Photo: Flemming Gertz
Design of eelgrass seed and seedling processing for restoration purposes.
Well-established eelgrass meadows produce large numbers of seeds that can be harvested and
stored for later seed and seedling transplantation. However, a major bottleneck with the use of
seeds for eelgrass restoration is the transition of seeds to successful seedling establishment in
the field (Valdemarsen et al. 2010). Even in areas with adequate water quality germination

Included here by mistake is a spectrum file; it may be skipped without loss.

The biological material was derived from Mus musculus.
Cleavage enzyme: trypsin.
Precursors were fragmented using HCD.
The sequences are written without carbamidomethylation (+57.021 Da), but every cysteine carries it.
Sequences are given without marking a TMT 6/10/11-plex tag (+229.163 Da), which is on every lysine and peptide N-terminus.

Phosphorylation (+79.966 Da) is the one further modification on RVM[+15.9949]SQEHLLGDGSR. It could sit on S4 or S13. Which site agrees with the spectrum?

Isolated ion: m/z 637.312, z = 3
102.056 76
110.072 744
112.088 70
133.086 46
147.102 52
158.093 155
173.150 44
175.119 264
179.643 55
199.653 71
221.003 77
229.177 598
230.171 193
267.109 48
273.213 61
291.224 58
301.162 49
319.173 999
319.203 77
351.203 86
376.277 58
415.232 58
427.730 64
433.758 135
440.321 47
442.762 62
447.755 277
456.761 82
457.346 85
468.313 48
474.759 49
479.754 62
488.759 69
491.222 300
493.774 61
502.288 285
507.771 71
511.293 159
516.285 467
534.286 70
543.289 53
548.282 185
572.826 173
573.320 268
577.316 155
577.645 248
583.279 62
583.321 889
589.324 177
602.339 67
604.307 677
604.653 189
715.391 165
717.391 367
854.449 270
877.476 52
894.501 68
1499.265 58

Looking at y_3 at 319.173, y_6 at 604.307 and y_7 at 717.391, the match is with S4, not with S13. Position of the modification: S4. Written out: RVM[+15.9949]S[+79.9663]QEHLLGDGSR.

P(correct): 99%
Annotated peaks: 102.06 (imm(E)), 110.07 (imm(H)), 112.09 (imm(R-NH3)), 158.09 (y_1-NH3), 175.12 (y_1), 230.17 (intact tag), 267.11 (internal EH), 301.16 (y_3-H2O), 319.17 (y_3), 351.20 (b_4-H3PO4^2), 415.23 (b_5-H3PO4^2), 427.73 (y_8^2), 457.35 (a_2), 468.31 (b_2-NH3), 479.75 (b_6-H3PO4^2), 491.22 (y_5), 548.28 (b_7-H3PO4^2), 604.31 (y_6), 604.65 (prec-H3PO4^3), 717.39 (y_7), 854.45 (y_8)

success is low, and only a small proportion (<10%) of seedlings typically survive their first months due to loss factors such as sediment conditions, hydrology and bioturbation (van Katwijk et al. 2004; Marion & Orth 2012). Methods and techniques will be developed to maximize seed viability and improve microhabitats for seed germination and seedling establishment by addressing loss factors identified in the selected transplant sites (WP 4). Suitable source populations and their reproductive phenology will be identified. Moreover, methods for harvest, sorting and storage of seeds will be tested in collaboration with the international partners. Seeds germinate following a period of dormancy depending on environmental conditions as well as climatic factors (Moore et al. 1993). The onset of seed germination under natural conditions will therefore be examined to evaluate environmental cues triggering germination and optimize the timing of seeding. Also, the effect of planting depth and seeding density will be examined. Techniques to facilitate seedling survival and growth will be developed and adapted to environmental conditions at the sites where eelgrass transplantations are attempted (WP 2 and 5). The experimental approaches include laboratory and microcosm studies with controlled chemical and physical conditions to isolate effects of loss processes acting on seeds and early-stage seedlings.